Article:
Jensen also had his pipe lit most of the day, but it wasn’t with Birds of a Feather blends. At one point he is asked what he’s smoking. “ Amphora Virginia.” You could tell he took pride in the week's efforts, but after all that time in the weeds, tasting varietals, getting everything just right, I'm sure it was a comfort to return to an old faithful friend, a good straight Virginia.
The final update:
Day 5 - Two Thumbs Up
Today was the big day. Four days ago, these blends were nothing but ingredients on a table, six marble slabs to be chiseled away at. Per came into the Sutliff building knowing he would be faced with a blending experience that was entirely unique—from the ingredients he’d be using, to the time he had to put them together, to the opportunity to debut the blends for an assembly of pipe smokers.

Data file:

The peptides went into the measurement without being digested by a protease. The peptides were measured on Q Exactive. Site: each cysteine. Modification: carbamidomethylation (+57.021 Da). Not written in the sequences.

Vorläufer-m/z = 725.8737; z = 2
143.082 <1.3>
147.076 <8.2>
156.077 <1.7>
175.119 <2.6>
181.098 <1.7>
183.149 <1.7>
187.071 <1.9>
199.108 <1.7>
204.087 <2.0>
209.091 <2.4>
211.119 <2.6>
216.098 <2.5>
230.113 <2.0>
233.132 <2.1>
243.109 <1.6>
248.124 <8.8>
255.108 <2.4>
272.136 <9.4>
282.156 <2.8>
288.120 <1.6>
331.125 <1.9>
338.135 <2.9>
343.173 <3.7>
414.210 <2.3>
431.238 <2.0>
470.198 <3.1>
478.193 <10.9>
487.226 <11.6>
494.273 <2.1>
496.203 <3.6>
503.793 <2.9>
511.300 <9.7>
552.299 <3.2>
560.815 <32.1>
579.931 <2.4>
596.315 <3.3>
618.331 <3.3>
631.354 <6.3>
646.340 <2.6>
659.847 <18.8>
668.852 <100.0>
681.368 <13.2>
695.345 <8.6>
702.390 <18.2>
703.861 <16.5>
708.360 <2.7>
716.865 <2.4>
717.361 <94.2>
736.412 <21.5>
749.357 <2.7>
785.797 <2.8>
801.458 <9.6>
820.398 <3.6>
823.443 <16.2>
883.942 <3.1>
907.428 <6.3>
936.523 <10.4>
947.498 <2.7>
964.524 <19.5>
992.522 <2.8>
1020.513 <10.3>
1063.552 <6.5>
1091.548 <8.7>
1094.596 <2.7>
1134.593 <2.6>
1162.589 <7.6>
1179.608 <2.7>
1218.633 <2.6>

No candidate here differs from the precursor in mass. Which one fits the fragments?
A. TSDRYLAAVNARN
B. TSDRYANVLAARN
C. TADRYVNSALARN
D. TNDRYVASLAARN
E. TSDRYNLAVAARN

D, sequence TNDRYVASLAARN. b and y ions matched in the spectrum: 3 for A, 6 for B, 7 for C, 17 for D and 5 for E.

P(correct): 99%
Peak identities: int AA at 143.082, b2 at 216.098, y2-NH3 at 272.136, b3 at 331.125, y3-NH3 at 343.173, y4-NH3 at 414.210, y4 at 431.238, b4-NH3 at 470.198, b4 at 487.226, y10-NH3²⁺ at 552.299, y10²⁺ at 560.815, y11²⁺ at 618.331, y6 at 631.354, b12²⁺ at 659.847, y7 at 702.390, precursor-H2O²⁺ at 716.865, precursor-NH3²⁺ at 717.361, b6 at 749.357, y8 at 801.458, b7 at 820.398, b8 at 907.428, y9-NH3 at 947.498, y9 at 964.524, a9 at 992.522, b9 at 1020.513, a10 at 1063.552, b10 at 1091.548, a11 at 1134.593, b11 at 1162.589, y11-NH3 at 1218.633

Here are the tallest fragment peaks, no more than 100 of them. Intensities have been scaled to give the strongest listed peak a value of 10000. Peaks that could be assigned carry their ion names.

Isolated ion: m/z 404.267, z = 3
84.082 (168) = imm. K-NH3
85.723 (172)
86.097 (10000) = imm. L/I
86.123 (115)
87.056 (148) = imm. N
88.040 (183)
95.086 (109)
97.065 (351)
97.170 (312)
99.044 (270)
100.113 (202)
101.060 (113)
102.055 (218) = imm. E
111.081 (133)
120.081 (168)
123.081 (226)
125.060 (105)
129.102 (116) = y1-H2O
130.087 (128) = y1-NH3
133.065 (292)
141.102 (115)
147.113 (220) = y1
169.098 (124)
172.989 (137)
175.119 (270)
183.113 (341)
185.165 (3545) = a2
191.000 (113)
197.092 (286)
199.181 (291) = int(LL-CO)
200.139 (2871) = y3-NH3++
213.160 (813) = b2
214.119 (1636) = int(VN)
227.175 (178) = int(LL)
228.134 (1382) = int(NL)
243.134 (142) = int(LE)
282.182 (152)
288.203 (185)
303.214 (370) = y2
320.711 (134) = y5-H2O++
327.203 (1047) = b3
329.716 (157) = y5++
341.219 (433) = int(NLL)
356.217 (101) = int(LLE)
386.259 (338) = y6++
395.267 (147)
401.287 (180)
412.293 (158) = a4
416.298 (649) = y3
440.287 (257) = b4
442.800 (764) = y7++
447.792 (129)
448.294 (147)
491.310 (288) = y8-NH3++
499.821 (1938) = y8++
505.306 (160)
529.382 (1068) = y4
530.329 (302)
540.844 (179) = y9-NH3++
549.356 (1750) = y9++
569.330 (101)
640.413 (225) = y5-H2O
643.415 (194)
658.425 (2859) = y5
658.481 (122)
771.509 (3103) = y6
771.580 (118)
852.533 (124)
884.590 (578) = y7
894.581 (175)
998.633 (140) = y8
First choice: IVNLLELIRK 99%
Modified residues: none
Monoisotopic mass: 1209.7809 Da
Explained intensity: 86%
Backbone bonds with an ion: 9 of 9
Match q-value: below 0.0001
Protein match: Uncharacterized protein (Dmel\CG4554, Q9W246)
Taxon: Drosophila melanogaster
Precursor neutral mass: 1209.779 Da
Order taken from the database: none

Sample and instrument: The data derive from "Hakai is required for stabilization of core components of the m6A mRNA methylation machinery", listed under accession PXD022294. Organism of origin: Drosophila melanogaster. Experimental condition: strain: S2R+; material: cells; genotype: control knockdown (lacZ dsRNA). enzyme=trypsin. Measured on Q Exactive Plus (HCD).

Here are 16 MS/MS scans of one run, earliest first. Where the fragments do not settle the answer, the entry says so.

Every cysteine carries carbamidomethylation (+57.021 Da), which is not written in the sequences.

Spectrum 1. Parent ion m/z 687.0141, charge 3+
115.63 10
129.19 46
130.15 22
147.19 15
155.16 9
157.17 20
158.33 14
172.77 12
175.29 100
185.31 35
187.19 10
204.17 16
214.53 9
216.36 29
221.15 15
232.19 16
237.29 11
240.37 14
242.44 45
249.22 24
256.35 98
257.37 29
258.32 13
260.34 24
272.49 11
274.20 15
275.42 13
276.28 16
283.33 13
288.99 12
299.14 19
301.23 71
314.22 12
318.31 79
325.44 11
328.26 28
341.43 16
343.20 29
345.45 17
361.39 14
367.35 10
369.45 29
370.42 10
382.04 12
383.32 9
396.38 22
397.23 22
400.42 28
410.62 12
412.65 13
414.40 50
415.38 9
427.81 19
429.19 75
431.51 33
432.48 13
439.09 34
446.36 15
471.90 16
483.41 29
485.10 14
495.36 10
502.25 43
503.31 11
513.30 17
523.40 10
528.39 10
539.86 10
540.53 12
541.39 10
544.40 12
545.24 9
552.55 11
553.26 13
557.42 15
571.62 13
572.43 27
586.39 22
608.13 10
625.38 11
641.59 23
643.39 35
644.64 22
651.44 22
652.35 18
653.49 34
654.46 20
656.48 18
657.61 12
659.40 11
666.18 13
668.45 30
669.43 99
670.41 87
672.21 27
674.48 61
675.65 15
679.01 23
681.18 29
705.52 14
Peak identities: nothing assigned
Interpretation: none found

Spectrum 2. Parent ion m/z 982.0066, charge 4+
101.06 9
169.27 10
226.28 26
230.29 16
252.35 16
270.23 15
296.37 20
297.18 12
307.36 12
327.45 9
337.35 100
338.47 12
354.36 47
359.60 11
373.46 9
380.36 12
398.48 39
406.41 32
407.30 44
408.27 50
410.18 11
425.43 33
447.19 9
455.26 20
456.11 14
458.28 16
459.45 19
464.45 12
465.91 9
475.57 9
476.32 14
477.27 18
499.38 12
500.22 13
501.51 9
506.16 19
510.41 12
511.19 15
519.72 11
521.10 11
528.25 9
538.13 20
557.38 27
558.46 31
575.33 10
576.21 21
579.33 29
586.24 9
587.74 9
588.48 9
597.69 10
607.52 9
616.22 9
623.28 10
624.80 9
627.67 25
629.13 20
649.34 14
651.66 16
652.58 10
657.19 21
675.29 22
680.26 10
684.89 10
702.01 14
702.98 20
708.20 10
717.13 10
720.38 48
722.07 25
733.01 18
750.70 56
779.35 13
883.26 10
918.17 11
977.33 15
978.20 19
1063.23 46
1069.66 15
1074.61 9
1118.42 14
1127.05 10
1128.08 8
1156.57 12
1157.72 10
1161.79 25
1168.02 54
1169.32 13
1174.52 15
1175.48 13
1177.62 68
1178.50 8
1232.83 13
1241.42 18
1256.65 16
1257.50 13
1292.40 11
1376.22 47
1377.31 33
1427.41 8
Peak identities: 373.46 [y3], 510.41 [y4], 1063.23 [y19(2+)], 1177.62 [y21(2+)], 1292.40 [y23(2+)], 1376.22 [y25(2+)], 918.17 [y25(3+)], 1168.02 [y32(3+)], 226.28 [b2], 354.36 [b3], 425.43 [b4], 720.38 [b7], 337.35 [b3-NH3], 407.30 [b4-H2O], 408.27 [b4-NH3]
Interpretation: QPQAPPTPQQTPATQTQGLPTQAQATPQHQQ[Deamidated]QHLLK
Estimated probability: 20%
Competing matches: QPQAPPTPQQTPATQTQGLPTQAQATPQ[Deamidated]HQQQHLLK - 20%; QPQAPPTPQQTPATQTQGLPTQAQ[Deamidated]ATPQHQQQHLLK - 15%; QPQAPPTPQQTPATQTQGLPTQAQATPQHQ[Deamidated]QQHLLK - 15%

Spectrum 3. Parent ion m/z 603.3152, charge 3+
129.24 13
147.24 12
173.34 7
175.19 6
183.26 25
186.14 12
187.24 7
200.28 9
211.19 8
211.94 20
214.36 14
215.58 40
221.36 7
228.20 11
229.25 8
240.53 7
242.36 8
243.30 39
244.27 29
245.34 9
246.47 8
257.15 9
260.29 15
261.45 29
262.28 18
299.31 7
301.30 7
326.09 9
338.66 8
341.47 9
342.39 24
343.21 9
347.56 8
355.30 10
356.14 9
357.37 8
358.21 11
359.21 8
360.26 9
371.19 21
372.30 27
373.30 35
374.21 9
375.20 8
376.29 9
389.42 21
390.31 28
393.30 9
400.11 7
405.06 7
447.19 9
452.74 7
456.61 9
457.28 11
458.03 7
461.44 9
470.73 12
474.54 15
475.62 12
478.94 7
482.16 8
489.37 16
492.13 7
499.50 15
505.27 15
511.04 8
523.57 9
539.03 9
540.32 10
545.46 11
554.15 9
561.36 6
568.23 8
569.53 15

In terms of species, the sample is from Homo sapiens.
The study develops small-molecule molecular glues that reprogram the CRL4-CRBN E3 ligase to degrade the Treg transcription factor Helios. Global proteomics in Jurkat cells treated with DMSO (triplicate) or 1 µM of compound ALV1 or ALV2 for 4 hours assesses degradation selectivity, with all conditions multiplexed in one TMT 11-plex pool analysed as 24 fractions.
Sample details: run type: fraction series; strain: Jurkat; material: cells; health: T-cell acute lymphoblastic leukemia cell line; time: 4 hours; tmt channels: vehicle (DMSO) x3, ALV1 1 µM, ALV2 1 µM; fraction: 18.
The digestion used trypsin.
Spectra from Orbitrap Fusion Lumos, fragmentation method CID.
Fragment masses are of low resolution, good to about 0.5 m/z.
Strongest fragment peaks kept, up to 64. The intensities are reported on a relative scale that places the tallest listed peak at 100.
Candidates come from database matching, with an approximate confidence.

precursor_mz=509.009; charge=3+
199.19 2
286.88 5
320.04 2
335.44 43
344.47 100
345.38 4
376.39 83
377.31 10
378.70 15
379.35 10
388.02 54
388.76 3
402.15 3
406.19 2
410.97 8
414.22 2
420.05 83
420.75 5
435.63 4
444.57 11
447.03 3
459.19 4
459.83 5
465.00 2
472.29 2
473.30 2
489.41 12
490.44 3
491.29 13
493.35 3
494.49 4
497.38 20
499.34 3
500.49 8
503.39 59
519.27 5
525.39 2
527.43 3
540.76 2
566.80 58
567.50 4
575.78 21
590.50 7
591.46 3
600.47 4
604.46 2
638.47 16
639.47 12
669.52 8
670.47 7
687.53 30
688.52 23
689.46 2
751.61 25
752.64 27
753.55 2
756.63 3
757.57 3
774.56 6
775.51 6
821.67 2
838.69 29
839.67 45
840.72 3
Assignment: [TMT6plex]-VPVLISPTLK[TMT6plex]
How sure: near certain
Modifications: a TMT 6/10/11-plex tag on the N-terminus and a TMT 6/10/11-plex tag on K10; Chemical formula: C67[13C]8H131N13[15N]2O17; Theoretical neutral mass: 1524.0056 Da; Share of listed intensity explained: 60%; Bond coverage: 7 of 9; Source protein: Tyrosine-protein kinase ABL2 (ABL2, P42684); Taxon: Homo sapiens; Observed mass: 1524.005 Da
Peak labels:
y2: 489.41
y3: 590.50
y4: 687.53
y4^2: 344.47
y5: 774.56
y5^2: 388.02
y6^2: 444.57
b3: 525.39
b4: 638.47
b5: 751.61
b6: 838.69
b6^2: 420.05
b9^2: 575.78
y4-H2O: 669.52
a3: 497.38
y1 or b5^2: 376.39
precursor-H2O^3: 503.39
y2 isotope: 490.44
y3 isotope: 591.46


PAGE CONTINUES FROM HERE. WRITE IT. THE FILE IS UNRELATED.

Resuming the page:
He refrained from giving any information on the blend until each smoker had some time to sit with it and let their palate explore. Then he would go over the blends’ contents and explain his direction for the mixture. Finally, each smoker in turn would give their impressions. What we got was wonderful feedback from a diverse group of pipe smokers with an array of preferences. Wonderful feedback is not to say perpetual raving. As Per said at one point “I know each tongue sitting around this table is different.” One thing we can count on from our friends in the pipe smoking hobby was to be honest participants, and honest participants they were. The experience gave us even more insight into these blends, and a strengthened confidence in the series Per has created.
When asked to sum up today's experience, Per gave two thumbs up, “success.” It’s been a remarkable week here at Sutliff, one we will happily reminisce about as the fruits of this experiment are seen through the coming year with each release.